Extractive institutions

economic-dictionary

Extractive institutions are those that concentrate the wealth and political power of a country in an elite or oligarchy.

In other words, extractive institutions respond to the interests of a privileged group, excluding the rest of the population when defining economic policies, or when making government decisions of another nature.

It should be remembered that an institution is a public or private organization. Created to fulfill a function, which can be political, cultural, social, economic, military, etc. It is characterized by having a structure and a group of people who are related to each other.

Extractive institutions are the opposite of inclusive institutions.

Origin of the term «extractive institution»

The term "extractive institution" was raised in the book "Why do countries fail?" by Daron Acemoglu and James A. Robinson. This work discusses why some nations are rich and others poor, and what are the variables that influence economic development.

The aforementioned book concludes that countries with extractive institutions do not have the best conditions to achieve prosperity. This, because only a select group of the population is favored, while the rest of the people do not have the same facilities to create wealth.

Acemoglu and Robinson refer particularly to political and economic institutions. All of them linked to issues such as the protection of private property, infrastructure, education, basic public services, among others.

The authors argue that the difference between rich and poor countries is in the quality of their institutions and not, for example, in geographical conditions. This, given that there are developed countries that do not have natural resources in their territory, as well as underdeveloped countries that have been privileged by nature, but that despite this have not managed to take off economically speaking.

In the same way, Acemoglu and Robinson question that development depends on culture, since there are very close populations who share part of their idiosyncrasies, and who still have different levels of development. Consider, for example, the territories located on the border between the United States and Mexico.

Types of extractive institutions

Now that we are clear about the concept of extractive institutions, we must know that there are two types:

  • Extractive political institutions: Those whose purpose is to distribute power among the elites that make up those institutions. For example, authoritarian or absolutist political structures.
  • Extractive economic institutions: Those whose objective is to extract wealth from one part of society to favor another. For example, through monopolies or very strict entry barriers to certain sectors of the economy.

Thus, it may happen that a country has extractive political institutions and, at the same time, inclusive economic institutions, and vice versa. In fact, the book written by Daron Acemoglu claims that China presents a peculiar situation.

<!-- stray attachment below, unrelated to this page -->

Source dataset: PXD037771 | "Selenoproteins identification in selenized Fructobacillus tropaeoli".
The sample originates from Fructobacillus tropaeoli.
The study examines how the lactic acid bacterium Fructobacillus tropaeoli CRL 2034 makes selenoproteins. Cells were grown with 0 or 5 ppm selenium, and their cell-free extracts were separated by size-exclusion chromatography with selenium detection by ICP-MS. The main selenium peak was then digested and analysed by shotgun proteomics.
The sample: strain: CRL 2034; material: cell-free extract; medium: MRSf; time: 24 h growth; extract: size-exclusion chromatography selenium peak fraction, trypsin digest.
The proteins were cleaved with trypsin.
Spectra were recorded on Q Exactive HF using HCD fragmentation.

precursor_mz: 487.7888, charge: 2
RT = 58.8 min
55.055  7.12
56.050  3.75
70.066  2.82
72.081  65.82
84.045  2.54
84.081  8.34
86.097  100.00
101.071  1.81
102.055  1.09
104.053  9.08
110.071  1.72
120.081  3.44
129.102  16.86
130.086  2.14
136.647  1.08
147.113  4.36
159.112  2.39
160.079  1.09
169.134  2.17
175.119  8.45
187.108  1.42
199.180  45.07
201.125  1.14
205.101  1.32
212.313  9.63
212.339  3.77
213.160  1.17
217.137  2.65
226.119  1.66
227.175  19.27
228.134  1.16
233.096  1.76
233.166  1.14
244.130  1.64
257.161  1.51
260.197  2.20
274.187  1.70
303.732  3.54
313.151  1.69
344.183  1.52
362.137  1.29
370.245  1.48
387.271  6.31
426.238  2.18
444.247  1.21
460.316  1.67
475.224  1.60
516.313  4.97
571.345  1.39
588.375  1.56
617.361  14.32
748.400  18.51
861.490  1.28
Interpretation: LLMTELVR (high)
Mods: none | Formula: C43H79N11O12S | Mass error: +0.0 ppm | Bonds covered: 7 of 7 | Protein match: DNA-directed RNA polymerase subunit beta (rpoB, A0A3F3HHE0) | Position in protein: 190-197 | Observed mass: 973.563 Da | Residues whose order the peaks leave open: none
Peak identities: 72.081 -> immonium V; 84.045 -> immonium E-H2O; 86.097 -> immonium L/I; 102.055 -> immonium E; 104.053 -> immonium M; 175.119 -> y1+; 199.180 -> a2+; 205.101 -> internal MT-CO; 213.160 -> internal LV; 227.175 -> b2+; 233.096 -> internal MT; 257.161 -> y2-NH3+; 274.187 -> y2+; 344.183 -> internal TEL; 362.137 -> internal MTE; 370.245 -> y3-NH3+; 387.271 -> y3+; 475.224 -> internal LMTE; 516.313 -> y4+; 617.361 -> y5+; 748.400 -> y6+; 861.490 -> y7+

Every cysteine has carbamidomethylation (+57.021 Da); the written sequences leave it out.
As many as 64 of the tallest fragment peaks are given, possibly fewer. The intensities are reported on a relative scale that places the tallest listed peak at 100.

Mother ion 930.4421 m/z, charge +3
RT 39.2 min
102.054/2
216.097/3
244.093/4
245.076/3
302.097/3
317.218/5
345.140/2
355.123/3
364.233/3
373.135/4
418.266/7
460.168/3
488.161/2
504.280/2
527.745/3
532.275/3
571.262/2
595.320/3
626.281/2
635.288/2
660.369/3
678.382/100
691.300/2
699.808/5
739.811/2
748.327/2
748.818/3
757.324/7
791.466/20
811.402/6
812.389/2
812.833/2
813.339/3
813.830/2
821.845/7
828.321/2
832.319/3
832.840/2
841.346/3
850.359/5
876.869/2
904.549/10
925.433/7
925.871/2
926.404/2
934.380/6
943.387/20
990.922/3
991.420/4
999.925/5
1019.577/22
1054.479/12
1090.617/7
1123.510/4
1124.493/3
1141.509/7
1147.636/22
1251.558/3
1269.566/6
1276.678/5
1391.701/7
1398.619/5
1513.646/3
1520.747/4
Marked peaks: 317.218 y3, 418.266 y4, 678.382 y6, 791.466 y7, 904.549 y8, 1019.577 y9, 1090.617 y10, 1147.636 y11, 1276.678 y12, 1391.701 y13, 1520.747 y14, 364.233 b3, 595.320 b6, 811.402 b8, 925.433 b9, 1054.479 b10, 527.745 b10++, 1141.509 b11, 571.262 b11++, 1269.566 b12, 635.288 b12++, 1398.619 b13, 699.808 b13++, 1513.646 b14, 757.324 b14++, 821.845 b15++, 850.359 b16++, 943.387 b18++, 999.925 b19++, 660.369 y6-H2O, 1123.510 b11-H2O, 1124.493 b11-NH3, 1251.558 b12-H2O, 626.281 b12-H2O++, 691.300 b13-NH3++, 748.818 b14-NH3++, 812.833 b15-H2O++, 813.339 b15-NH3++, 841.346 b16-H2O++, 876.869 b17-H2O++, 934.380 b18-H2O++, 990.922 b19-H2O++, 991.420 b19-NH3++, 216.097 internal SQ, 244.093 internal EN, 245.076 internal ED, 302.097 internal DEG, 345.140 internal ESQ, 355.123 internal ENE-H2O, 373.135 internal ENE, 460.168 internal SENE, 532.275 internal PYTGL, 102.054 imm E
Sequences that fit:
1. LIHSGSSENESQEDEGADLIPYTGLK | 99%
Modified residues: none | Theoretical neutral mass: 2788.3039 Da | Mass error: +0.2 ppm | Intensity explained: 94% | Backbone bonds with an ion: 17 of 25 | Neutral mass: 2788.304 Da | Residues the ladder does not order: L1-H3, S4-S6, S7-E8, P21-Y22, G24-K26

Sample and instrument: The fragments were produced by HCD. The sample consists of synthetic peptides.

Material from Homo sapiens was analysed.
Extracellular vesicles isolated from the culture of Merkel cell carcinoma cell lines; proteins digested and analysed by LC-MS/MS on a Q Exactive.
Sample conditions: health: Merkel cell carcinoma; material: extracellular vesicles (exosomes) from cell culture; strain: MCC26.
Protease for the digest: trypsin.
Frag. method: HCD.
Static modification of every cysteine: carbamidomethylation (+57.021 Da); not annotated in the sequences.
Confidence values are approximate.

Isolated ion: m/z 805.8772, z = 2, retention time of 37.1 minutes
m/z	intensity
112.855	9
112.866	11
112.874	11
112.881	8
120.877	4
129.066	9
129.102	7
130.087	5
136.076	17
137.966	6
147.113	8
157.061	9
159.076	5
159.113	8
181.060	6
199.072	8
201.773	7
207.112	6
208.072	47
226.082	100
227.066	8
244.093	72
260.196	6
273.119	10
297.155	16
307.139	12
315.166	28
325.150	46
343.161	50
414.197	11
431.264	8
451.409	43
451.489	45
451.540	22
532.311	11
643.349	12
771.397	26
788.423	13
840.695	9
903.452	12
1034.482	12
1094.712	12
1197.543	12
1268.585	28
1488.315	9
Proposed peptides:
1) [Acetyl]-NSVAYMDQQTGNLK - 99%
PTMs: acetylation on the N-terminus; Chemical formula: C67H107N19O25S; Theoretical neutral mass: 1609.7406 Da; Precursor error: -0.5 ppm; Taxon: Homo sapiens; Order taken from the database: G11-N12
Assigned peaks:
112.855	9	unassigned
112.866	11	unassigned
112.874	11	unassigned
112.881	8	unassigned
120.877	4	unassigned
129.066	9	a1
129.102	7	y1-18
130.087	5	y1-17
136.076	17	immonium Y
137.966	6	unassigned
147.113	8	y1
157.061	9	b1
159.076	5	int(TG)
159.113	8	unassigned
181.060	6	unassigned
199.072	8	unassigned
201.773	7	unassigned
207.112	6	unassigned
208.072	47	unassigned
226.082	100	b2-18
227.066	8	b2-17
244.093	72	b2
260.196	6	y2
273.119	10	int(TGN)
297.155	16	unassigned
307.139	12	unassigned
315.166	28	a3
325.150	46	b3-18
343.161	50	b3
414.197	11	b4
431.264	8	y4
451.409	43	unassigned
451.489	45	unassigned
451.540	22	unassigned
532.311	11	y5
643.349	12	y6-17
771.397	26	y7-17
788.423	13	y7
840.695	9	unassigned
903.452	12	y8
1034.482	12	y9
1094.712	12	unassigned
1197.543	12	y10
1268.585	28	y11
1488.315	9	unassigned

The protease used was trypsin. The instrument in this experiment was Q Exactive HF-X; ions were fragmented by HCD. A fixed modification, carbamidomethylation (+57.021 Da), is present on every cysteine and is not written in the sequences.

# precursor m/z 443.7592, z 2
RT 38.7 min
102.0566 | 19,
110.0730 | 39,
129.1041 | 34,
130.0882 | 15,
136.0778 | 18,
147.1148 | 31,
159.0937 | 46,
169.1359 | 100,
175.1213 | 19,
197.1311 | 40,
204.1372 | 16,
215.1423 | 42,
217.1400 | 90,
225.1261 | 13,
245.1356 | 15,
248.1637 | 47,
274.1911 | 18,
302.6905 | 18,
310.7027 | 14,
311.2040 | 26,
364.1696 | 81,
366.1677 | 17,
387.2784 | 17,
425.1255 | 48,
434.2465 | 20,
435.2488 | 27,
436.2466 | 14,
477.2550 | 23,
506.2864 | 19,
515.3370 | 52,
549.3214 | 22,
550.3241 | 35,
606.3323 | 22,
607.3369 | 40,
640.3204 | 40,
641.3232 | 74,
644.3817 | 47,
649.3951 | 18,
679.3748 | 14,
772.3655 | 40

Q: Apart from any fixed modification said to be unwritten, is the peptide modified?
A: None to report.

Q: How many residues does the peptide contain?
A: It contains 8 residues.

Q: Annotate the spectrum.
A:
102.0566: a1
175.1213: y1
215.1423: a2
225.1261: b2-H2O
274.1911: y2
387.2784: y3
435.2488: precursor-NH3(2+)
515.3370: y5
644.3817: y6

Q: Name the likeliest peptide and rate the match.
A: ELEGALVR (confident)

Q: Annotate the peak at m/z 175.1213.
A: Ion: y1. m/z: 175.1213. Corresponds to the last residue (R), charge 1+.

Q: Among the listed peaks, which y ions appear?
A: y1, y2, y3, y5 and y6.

On the one hand, it has extractive political institutions, which are based on immutable ideas. And, on the other, it has inclusive economic institutions thanks to its growing trade openness with the rest of the world.

Although it is true that it is usual for extractive political institutions to use extractive economic ones to obtain their own benefit.

Difference between extractive institutions and inclusive institutions

On "Why do countries fail?»The concept of extractive institutions is contrasted with that of inclusive institutions. The latter are, according to the book, those that encourage more people to achieve economic development and participate in the decisions of the State.

In contrast, extractive institutions distribute wealth and political power among few actors. These can be identified, for example, as the leaders of the political parties that alternate in the Government.

Acemoglu and Robinson's approach may be applicable to multi-country analysis. For example, in Latin America, inequality and low levels of well-being indicators (such as the level of access to basic services) could be explained by the existence of extractive institutions that have failed to include an important sector of the economy in development. population.

It should be noted that in the article we have referred to rich and poor nations. However, perhaps it is more appropriate to refer to the concept of development. This considers not only the level of income, as it implements other indicators such as health and education.

An example of this type of synthetic indicator could be the Human Development Index (HDI).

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